With modern technology comes a new class of assets, known as digital assets. They include online properties like a person's Facebook page, an online file storage account, a blog, email accounts and other social media profiles. Unless a person includes these digital assets in a will and gives the beneficiaries access to logins and passwords, the contents of those sites that may include year's worth of photographs, video, audio and written works could be deleted upon the account holder's death.
The state of Delaware specifically passed legislation meant to assist fiduciaries of estates in their management of digital assets. With written requests, these authorized individuals can control digital accounts of a deceased person. However, the estate planning documents should specifically address and list the digital assets so that heirs and trustees can be aware of them.
Regardless of which state a person lives in, estate planning can include digital assets and assign their contents and possible future maintenance to others. The executor of the will should create a list of accounts, logins and passwords and store them in a safe place so that heirs can get them when the time comes.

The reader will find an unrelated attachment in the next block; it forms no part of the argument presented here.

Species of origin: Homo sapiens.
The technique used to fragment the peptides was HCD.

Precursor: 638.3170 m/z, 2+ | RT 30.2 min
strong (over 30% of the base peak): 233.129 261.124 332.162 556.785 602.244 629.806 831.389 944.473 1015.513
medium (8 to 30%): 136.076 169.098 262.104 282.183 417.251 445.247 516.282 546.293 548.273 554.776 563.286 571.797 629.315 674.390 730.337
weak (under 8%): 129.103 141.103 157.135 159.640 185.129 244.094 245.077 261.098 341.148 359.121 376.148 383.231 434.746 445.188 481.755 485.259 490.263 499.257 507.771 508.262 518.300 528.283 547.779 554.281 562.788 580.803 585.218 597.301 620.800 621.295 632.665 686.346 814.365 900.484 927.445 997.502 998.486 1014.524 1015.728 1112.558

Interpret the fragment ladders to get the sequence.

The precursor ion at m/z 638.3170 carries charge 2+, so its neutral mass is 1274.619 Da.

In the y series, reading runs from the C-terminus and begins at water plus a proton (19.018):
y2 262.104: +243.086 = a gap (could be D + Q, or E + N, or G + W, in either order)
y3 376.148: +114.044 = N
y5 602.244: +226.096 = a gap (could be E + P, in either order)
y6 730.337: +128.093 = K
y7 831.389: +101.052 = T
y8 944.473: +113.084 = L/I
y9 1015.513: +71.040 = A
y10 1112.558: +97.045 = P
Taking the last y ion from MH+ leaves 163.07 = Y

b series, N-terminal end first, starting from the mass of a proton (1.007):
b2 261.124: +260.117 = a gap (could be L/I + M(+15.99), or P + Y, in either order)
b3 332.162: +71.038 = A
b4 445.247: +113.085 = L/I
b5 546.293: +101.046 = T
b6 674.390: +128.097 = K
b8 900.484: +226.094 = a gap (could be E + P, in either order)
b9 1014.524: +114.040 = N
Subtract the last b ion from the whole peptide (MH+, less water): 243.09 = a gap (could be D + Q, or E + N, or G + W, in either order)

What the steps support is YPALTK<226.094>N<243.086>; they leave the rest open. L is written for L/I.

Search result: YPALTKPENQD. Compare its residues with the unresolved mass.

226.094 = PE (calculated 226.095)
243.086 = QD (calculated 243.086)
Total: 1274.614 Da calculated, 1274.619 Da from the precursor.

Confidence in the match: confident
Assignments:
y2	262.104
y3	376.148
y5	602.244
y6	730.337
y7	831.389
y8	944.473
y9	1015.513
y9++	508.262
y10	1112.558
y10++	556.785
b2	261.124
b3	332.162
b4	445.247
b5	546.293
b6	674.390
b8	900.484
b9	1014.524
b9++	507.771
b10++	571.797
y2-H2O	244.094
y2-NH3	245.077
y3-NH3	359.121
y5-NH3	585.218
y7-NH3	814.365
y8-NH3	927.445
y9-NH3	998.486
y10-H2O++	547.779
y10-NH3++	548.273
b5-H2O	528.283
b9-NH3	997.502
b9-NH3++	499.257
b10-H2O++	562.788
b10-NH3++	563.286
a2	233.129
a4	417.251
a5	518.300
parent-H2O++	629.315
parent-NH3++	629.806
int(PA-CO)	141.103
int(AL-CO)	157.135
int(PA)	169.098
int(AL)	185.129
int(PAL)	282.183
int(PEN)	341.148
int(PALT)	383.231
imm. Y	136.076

Failure to mention digital assets within estate planning could possibly lead to a person's heirs losing access to the digital records and files of the deceased. The companies and organizations where the digital assets are stored might eventually delete them after an account holder's death if heirs cannot show their right to access them.
Estate planning commonly requires periodic updating as changes occur in a person's life. An attorney familiar with estate planning might be able to assist a person who needs to document how to access digital assets and assign who gets to control them in the future.